- This topic has 17 replies, 18 voices, and was last updated 1 month ago by RongFang LYE.
January 17, 2022 at 2:09 pm #52644Liwei WangParticipant
It is very difficult to negotiate remotely if you cannot meet the other party in person, you cannot see their facial expression and hardly read the body language, and it always drags long. Can anyone share how did you manage these challenges during a remote negotiation?January 20, 2022 at 7:14 pm #52837Marina BarbirParticipant
Corona kind of forced us to try out and quite frankly, I like it, it allows for better preparation and more thoughtful display of words and emotions. We do try to cap the negotiation though by having pre-agreed slots of 2h max. It worked well so far.January 21, 2022 at 6:57 pm #52871Brian BrownParticipant
I agree. I think it makes DD more difficult. Having cameras on during a Zoom call helps. I think it requires multiple phone calls.January 23, 2022 at 6:07 pm #52925Dorminic KangParticipant
I do not think this is a particular challenge, companies have been doing deals without board and management from both sides ever meeting each other until late stages of the deal or even only when post-merger integration begins. This is often the case for cross-border deals where there are language barriers and timezone differences such that it is nearly impossible for parties to meet in-person. Most deals are fronted by deal advisors, investment bankers and lawyers, and are largely paper-based negotiations where instructions are taken by advisors from board and management of one company and communicated to the advisors from the other company. Of course meeting in-person would be useful for interview-based due diligence exercises – but interviews are not very popular since questionnaire-based interviews are just as effective.February 6, 2022 at 8:20 am #55784Yanxuan YangParticipant
I think it is a challenge for both parties on the negotiation table. While there is no other choice due to the covid-19 situation, perhaps some mitigations could be setting up more rigorous terms and conditions and to conduct more discussions / negotiations to make sure both parties can land on a comfortable ground.February 7, 2022 at 7:16 pm #56087Mohammed J. Al QahtaniParticipant
It was tough indeed to conduct such crucial element of the deal. As some point, traveling to and from a neighboring country that both partners were able to easy enter was the only convenient solution. It was a challenge, yet carefully considering your limited options made it possible!February 8, 2022 at 1:46 pm #56109Michel KropfParticipant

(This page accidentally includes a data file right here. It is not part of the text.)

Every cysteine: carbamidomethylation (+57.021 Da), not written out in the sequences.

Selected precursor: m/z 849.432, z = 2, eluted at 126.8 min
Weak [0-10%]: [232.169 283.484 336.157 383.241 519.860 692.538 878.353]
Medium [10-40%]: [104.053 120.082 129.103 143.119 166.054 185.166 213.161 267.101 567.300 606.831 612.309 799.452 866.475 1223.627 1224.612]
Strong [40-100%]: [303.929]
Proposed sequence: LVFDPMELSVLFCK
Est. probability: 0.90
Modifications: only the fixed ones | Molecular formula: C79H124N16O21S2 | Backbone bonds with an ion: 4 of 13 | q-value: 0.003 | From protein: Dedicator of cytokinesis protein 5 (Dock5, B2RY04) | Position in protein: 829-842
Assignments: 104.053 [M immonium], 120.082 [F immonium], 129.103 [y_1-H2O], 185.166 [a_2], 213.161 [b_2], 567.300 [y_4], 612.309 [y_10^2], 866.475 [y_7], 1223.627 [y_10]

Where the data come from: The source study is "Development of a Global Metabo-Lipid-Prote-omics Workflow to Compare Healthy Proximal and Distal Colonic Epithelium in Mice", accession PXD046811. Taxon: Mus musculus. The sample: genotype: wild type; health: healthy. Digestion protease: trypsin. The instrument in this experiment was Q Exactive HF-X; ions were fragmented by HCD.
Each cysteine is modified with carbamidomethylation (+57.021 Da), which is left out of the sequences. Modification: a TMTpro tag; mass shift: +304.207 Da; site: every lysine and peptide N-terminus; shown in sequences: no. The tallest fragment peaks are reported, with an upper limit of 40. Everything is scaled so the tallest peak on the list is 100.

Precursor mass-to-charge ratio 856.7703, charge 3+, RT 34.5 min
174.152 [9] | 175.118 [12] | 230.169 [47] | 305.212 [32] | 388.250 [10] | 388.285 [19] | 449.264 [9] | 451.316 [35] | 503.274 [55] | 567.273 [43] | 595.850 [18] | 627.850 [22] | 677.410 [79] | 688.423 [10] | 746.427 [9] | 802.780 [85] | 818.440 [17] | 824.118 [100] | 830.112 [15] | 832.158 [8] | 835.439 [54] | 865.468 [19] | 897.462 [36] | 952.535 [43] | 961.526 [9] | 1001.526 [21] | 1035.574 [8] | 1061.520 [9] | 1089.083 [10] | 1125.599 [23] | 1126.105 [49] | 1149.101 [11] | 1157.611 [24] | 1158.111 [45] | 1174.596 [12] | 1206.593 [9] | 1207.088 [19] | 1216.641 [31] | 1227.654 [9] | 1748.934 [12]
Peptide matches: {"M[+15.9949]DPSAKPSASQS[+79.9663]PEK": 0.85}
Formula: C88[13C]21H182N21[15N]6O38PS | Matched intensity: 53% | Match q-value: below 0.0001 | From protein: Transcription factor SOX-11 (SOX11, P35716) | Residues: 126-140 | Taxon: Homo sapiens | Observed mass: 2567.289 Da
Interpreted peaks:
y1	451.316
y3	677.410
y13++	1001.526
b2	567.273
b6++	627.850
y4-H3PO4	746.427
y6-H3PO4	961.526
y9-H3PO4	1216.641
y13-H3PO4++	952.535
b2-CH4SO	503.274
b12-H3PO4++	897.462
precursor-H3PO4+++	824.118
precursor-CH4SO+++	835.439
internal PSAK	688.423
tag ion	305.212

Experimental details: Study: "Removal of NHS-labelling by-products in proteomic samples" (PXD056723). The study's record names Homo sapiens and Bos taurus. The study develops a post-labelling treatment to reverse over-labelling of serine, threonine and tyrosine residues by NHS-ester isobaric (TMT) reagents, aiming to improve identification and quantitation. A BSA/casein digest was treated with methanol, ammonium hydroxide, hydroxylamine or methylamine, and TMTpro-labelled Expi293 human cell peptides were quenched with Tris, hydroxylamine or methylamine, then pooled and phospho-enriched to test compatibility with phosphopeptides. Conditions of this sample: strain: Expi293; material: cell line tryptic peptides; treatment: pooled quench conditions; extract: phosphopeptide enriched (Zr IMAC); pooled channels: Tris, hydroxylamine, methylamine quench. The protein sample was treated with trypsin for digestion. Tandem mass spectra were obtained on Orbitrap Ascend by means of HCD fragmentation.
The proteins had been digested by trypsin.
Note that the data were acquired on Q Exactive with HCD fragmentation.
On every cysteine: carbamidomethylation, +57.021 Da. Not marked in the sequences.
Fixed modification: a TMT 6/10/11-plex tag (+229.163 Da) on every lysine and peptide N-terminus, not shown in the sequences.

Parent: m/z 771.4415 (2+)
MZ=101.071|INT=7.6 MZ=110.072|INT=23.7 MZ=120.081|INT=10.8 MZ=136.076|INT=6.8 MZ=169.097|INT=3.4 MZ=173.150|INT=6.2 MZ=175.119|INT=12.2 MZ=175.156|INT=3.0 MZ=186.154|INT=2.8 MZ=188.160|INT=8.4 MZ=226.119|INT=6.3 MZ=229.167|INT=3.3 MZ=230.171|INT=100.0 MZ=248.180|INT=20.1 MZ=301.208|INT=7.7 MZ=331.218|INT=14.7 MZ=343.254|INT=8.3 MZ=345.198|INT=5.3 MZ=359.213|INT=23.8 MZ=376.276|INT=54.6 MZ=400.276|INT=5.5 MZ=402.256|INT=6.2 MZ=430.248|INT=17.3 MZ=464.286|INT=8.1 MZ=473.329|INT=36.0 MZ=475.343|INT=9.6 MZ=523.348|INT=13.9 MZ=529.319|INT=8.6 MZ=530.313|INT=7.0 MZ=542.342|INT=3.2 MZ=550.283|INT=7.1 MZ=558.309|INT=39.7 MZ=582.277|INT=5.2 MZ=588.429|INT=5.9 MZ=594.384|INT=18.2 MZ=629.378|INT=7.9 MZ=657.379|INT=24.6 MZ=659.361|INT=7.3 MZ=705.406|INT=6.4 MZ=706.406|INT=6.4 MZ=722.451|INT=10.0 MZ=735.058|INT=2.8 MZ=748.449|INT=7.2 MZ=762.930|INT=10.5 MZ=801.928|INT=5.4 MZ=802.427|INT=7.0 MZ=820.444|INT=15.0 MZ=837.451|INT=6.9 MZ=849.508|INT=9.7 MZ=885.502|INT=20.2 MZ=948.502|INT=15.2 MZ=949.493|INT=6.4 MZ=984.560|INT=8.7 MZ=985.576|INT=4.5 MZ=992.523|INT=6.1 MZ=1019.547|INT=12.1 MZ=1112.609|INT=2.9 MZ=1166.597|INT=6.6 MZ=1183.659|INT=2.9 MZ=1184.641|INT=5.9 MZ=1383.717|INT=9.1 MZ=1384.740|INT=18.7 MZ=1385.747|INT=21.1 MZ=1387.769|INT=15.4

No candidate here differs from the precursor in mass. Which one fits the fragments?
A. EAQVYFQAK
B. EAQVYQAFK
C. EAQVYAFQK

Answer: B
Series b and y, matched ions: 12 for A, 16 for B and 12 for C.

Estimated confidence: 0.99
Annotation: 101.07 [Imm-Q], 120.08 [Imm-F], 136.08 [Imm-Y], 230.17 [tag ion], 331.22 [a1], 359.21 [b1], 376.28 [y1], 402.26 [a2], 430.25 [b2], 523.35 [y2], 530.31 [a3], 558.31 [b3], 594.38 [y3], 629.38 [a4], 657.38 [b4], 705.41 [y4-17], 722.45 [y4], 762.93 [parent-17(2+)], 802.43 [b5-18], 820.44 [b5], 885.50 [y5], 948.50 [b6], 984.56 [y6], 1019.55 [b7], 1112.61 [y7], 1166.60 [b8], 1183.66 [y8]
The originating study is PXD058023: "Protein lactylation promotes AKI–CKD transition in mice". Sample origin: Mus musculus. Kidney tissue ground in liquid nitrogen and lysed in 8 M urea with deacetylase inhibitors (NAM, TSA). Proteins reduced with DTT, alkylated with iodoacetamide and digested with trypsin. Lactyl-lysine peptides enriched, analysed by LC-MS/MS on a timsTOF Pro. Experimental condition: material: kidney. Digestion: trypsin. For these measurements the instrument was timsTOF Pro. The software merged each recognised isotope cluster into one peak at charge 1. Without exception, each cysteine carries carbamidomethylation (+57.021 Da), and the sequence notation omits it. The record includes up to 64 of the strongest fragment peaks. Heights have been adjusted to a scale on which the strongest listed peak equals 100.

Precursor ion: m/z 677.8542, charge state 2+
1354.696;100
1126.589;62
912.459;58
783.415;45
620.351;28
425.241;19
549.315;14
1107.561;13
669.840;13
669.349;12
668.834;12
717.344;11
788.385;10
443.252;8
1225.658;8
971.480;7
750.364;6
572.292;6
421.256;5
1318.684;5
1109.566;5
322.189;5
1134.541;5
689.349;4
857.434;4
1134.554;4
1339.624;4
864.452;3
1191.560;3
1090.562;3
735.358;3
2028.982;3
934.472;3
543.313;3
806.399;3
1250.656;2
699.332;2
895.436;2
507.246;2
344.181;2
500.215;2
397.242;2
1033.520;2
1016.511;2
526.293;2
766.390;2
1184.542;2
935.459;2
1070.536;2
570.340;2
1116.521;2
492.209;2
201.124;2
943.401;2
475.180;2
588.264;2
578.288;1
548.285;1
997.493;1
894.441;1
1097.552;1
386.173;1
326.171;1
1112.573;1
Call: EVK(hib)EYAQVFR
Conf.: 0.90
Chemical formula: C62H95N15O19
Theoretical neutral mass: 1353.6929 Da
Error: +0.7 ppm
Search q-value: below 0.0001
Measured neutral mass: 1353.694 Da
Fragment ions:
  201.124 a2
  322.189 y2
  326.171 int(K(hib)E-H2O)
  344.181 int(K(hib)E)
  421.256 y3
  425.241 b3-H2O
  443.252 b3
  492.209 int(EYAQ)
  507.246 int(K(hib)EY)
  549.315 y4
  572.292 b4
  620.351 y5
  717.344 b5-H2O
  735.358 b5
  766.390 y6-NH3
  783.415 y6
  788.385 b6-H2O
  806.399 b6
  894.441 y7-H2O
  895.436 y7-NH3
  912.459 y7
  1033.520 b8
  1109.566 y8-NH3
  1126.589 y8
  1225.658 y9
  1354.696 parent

I agree that not being present and using body language can be more difficult. But this works both way and can be an advantage for both. I had some even some positive outcome of being remote. It is easier to disconnect for 30min because we disagree and set another meeting 30 min later to see if both parties have worked on the issues.February 21, 2022 at 8:30 am #56402Sultan FataniParticipant
It has been indeed a challenge to negotiation definitive agreements, remotely. Yet, a hybrid model upon which you would meet the key people along with the Sponsored Principle in a common place, twice at least, would be very helpful. The rest of the negotiations may happen remotely, via communication platforms. Not the ideal, yet the recent Pandemic made people more agile & adaptable.February 26, 2022 at 10:40 am #56561Woon Pheng OngParticipant
For experience, negotiating remotely is possible but not ideal. Wherever possible, negotiation should take place in a face-to-face setting. The challenges in negotiating remotely is that both verbal and visual communication may not be effective due to unclear voice and image.March 6, 2022 at 5:15 pm #56869Amanda BroosParticipant
The pandemic has made it difficult, but agree that some face to face would be more optimal through negotiation and into due diligence. It is very difficult to build relationships of trust and get a true sense for fit if there is no in-person interaction in these early phases. I would be concerned about the ability to successfully integrate when no relationships have been established through negotiation and DD.March 10, 2022 at 9:41 am #57249David DesmetParticipant
I think we were all expecting that this was going to be impossible, but based on conversations with many people, doing this remotely seems not to be an issue.
Certainly not for first meetings (seem to be more efficient not having to fly in, cheaper, etc.)
But once we come to the final negotiation rounds, I personally think that a physical meeting is indeed preferred to “built the trust”July 29, 2022 at 6:38 am #62572Lindsey LeClairParticipant
From a legal perspective, every deal I’ve participated in was completed remotely 95% of the time pre-COVID. I think the pandemic provided an opportunity to improve our communication and negotiation skills in a remote environment.August 6, 2022 at 10:07 am #63488Boon Hean LeeParticipant
It is definitely possible. I think the key to negotiation skills is still pretty much dependent on your strategy and pre-negotiation prep.August 8, 2022 at 11:40 am #63782A.L.Participant
It is possible but the advisors on both sides will play an important roles in recording the key issues and clarifying matters, which at times are just due to misunderstandings.August 11, 2022 at 7:35 pm #64512Hugh JonesParticipant
The need to find alternatives to build and support relationships is critical to successful negotiations. Virtual negotiations can feel very transactional.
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